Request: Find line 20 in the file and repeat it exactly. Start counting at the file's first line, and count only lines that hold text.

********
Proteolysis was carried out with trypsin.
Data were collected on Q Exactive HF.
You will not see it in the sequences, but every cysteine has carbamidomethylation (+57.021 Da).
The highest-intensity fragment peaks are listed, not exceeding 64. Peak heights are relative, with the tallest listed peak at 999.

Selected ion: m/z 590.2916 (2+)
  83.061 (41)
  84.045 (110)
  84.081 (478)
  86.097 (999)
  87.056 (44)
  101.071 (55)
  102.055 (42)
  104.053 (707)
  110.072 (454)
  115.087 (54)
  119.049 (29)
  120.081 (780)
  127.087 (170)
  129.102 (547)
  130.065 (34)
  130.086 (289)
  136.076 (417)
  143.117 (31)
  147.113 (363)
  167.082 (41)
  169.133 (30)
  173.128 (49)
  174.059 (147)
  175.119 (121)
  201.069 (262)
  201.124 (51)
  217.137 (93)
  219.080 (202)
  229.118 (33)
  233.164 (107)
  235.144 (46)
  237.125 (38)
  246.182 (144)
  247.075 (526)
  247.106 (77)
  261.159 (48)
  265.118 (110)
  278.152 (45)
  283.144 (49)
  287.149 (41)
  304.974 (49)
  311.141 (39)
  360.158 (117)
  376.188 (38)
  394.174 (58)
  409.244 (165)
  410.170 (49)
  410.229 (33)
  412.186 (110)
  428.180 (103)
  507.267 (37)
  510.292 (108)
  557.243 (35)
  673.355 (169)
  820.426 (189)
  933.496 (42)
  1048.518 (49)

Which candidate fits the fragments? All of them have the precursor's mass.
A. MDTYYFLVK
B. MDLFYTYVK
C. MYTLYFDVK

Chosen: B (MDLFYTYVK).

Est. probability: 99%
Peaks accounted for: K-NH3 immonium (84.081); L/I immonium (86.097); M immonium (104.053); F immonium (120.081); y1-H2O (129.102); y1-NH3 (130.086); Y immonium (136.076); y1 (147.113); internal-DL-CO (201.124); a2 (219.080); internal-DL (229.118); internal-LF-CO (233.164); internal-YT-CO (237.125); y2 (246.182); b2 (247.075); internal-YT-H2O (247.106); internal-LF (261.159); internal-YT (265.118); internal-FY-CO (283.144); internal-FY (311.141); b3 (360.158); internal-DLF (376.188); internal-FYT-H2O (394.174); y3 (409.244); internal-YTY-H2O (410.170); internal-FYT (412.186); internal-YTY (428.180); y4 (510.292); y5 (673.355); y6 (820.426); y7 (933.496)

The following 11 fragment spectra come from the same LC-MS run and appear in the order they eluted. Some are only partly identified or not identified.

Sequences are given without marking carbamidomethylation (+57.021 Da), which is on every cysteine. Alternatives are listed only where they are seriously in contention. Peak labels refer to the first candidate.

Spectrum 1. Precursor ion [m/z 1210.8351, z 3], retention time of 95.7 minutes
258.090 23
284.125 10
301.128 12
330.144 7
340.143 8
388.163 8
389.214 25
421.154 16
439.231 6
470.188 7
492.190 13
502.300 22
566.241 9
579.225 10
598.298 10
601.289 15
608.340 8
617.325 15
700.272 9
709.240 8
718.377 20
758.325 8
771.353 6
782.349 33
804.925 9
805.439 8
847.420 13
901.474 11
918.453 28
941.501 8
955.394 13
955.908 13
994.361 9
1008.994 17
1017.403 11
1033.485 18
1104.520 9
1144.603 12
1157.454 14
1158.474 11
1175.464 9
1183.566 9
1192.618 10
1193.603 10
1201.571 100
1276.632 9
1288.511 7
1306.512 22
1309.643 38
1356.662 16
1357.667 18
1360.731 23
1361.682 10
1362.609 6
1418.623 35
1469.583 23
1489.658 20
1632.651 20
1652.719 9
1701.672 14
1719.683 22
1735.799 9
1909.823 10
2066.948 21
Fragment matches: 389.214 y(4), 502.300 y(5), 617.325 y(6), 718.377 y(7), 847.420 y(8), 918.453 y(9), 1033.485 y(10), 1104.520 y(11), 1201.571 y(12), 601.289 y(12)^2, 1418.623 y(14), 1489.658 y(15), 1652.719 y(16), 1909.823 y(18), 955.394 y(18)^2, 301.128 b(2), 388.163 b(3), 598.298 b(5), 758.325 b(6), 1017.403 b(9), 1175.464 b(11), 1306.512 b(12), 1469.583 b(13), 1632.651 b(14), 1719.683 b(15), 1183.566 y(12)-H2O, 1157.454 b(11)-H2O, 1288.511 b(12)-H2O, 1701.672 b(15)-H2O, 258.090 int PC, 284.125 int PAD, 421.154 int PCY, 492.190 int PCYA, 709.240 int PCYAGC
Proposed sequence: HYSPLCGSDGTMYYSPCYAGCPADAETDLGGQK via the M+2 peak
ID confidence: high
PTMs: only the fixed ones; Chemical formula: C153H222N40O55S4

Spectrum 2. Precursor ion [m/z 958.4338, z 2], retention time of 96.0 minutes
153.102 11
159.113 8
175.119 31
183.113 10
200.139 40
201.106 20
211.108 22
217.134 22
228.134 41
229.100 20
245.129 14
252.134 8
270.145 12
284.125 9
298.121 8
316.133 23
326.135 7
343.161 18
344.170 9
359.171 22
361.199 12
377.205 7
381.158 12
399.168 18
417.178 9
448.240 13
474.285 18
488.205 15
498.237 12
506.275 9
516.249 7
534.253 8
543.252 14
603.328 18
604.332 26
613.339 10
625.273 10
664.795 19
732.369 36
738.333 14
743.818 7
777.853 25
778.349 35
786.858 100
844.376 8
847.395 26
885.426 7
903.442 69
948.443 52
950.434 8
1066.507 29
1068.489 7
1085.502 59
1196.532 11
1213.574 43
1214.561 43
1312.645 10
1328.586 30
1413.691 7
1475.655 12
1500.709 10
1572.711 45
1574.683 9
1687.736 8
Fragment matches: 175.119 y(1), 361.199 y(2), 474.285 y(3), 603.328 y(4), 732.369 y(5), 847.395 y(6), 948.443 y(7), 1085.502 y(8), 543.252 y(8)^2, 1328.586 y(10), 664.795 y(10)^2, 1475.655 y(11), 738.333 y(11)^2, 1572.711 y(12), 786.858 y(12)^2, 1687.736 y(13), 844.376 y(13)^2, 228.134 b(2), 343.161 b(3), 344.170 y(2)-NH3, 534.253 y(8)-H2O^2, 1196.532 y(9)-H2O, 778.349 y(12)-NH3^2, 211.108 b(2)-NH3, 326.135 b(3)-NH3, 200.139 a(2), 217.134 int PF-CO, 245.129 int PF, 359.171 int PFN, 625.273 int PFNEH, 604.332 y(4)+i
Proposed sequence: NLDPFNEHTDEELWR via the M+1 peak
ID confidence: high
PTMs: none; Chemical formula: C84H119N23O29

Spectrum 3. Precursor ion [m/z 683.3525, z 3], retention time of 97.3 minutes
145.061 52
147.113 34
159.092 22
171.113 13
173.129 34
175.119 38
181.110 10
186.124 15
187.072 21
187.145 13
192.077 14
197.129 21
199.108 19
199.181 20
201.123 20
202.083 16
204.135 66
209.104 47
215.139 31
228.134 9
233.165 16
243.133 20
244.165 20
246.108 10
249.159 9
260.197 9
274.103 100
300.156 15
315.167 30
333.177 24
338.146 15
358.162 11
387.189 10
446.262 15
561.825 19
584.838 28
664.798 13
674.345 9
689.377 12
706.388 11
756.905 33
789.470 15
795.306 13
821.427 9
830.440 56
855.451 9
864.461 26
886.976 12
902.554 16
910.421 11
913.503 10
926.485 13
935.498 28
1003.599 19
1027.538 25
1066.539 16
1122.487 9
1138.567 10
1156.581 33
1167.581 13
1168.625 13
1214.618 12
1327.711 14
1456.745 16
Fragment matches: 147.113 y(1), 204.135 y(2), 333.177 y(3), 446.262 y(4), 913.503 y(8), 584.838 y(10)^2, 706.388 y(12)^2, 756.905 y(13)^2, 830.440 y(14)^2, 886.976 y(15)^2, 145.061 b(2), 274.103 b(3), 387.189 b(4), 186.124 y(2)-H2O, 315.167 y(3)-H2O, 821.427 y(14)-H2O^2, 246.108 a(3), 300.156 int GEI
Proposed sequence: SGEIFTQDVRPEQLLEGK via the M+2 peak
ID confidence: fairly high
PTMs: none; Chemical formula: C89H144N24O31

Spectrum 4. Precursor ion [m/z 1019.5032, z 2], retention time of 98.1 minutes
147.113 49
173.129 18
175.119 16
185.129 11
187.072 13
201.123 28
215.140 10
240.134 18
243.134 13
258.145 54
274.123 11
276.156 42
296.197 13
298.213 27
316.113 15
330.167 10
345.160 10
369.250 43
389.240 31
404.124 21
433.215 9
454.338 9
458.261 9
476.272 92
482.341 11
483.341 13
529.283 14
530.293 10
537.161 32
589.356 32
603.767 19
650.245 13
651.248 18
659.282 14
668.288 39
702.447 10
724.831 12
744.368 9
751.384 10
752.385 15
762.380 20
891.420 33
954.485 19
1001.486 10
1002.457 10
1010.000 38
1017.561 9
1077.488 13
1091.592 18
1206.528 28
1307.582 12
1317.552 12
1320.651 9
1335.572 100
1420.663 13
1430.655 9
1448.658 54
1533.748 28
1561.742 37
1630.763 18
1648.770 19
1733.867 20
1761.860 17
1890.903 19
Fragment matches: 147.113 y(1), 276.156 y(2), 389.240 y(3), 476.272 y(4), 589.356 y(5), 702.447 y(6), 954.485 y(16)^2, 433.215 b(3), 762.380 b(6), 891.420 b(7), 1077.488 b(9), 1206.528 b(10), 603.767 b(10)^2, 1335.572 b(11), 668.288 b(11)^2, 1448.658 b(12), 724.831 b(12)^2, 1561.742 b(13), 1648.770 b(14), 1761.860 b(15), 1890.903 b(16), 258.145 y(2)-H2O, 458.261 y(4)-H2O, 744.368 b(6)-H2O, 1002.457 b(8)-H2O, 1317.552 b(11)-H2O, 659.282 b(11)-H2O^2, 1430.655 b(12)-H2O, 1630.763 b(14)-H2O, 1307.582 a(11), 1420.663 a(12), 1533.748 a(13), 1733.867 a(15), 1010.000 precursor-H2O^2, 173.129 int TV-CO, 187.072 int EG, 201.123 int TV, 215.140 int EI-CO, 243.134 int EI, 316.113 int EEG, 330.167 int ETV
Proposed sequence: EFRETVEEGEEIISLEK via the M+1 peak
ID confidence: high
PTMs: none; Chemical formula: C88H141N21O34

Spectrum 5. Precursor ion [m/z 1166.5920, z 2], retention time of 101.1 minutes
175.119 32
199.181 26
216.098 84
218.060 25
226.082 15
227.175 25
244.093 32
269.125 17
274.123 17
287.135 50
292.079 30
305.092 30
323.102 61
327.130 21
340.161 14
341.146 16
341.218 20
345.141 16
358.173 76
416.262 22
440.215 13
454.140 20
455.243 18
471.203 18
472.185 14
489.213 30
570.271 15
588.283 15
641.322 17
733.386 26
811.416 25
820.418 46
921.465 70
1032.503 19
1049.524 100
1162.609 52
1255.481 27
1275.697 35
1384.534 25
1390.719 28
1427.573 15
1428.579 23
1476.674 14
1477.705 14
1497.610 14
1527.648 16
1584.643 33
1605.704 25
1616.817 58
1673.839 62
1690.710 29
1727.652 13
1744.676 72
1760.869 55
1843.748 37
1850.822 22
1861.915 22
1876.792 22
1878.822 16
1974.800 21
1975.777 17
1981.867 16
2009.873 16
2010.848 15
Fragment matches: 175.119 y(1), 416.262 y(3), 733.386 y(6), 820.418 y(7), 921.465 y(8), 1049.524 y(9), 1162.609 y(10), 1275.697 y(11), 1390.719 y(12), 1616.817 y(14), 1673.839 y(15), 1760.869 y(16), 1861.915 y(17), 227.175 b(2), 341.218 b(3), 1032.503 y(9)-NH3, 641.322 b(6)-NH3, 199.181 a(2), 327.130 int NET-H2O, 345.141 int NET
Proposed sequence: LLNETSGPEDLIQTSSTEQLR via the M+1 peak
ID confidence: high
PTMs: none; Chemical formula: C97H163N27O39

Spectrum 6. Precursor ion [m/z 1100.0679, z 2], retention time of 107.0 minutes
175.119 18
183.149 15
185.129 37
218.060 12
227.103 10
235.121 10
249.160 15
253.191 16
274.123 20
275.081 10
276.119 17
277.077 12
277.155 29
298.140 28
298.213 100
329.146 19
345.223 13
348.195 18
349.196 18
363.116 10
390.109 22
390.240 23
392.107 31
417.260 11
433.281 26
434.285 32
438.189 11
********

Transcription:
  130.065 (34)